The context is very different now, without a military draft that fueled the Vietnam War's unpopularity and with a comparatively small force.
The 11-year Afghan war has not been highly popular among Americans for many years, but support has dropped off steeply. A year ago, 37 percent favored the war, and in the spring of 2010, support was at 46 percent.
The AP poll does not spell out why people have changed their minds. But the drop-off in support parallels rising casualties, increased attacks on Americans by the Afghan soldiers they are mentoring and inconclusive battlefield gains that have increased security in many areas of the country but have failed to break the Taliban-led insurgency.
About half of those who oppose the war said the continued presence of American troops in Afghanistan is doing more harm than good.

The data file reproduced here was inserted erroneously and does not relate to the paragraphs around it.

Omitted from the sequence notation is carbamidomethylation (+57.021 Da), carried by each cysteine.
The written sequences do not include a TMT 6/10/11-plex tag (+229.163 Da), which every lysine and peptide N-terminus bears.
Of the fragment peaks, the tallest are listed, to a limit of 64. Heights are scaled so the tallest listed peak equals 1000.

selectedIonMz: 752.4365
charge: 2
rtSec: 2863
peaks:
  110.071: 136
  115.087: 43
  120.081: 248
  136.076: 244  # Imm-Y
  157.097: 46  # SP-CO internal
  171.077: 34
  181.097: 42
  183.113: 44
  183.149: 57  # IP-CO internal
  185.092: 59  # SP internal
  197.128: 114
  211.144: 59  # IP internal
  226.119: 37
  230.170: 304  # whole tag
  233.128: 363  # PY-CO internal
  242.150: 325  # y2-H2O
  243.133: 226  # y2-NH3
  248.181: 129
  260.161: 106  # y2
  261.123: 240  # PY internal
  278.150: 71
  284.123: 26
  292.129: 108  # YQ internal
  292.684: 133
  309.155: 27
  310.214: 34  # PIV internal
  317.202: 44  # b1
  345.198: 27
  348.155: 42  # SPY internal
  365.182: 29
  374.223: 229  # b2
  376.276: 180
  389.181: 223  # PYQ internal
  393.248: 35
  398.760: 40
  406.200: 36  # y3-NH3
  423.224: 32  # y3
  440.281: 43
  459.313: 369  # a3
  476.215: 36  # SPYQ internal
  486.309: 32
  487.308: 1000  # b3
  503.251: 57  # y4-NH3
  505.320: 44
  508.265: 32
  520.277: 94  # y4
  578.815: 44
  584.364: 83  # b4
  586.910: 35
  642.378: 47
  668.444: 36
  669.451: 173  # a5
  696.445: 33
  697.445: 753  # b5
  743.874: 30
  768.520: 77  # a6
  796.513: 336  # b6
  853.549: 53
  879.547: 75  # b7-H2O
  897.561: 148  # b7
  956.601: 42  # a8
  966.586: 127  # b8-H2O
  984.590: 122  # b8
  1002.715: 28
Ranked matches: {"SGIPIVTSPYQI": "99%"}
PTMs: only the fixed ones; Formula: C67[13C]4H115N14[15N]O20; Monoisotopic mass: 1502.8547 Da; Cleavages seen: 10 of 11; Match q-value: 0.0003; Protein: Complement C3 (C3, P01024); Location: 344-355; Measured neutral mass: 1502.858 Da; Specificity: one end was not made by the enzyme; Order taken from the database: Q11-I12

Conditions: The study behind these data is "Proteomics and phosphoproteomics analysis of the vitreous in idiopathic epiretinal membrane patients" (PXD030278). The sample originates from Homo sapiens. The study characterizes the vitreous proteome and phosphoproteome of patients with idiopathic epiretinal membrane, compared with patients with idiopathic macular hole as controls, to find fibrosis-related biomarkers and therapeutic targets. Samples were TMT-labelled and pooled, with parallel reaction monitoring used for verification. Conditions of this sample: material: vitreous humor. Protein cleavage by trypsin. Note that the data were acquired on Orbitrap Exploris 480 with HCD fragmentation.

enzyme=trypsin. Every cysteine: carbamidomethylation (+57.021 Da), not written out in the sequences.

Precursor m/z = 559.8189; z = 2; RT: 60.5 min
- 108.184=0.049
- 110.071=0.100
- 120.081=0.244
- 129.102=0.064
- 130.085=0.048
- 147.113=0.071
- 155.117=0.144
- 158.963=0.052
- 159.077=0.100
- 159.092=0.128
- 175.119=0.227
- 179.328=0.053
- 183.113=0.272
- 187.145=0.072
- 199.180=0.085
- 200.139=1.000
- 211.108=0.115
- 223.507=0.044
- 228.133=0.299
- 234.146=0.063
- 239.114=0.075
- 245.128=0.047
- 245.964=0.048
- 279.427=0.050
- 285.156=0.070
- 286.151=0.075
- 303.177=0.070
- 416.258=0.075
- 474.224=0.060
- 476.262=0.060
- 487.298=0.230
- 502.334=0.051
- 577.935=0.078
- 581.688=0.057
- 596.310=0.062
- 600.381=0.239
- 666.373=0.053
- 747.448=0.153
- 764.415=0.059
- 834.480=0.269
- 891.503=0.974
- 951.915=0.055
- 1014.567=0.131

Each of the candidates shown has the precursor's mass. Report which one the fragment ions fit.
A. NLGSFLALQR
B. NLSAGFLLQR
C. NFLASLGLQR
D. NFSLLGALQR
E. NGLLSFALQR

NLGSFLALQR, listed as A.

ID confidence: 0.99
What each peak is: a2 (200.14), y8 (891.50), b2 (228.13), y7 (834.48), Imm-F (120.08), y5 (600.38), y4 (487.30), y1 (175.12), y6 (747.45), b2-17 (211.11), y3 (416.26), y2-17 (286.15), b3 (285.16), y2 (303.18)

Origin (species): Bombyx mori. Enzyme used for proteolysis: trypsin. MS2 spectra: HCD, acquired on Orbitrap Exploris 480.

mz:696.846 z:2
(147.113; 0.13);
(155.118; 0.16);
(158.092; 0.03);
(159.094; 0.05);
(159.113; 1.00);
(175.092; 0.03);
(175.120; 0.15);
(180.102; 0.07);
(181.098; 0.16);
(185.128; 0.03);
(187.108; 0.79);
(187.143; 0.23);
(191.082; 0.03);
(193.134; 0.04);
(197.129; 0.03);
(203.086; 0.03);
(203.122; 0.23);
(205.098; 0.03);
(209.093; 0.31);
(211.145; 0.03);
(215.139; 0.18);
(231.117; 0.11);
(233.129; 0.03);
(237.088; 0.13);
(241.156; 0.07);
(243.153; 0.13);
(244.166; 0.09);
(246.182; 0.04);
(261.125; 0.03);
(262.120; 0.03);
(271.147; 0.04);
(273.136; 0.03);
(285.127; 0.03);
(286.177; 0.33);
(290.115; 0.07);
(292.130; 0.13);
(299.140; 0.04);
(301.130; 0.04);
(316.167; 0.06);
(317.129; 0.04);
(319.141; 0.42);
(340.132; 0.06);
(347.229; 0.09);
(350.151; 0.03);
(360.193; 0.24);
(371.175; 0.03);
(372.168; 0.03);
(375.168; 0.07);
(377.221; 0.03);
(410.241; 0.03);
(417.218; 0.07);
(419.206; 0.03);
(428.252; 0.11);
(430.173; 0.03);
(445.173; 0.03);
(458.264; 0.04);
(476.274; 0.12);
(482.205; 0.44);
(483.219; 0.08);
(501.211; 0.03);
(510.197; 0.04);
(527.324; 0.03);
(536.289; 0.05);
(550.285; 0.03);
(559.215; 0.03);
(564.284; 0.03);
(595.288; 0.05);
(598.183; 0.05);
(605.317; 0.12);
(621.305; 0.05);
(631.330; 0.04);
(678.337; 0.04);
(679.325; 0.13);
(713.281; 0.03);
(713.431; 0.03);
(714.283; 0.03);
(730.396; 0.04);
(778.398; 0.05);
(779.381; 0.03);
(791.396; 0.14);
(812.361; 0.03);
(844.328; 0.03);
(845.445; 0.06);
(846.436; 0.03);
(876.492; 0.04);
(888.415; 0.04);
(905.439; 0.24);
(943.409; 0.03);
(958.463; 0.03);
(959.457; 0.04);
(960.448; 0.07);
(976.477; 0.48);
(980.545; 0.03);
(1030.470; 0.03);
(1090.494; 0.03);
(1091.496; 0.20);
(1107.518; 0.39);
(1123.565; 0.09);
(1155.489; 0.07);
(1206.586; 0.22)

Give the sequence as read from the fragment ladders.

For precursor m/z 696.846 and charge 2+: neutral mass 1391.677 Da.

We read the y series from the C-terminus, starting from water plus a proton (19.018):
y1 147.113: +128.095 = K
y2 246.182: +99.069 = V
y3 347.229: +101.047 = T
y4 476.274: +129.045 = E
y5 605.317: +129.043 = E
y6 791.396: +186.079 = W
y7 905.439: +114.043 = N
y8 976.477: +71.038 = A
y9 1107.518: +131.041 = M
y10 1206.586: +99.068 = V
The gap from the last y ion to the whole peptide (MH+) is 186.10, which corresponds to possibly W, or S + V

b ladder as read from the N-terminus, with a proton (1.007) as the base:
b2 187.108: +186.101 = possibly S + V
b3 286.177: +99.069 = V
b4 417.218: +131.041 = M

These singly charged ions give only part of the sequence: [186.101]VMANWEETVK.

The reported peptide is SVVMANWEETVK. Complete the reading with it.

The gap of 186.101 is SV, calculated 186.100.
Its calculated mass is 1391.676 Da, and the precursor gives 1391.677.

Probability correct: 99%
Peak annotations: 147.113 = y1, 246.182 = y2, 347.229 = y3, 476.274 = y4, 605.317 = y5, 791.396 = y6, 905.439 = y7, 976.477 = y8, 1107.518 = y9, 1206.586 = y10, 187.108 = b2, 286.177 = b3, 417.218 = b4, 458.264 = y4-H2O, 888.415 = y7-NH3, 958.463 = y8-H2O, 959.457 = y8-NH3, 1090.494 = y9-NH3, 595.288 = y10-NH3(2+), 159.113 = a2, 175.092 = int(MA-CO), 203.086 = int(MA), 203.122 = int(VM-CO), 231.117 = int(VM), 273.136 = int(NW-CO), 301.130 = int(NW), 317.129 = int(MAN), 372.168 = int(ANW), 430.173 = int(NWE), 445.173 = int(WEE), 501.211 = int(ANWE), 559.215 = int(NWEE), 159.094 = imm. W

Chris Solomon, an independent from Fuquay-Varina, N.C., is among the respondents who strongly oppose the war. He said the military mission has reached the limits of its ability to help Afghans or make Americans any safer, and he would close down the war immediately.
While the rationale for the war is to fight al-Qaeda, most of the combat is against an entrenched Taliban insurgency that will outlast the foreign fighters, Solomon said. He said the conflict is reminiscent of Vietnam.
"What are we really doing there? Who are we helping?" he said in an interview.
The Associated Press-GfK Poll was conducted May 3-7 by GfK Roper Public Affairs & Corporate Communications. It involved landline and cellphone interviews with 1,004 adults nationwide and has a margin of sampling error of plus or minus 3.9 percentage points.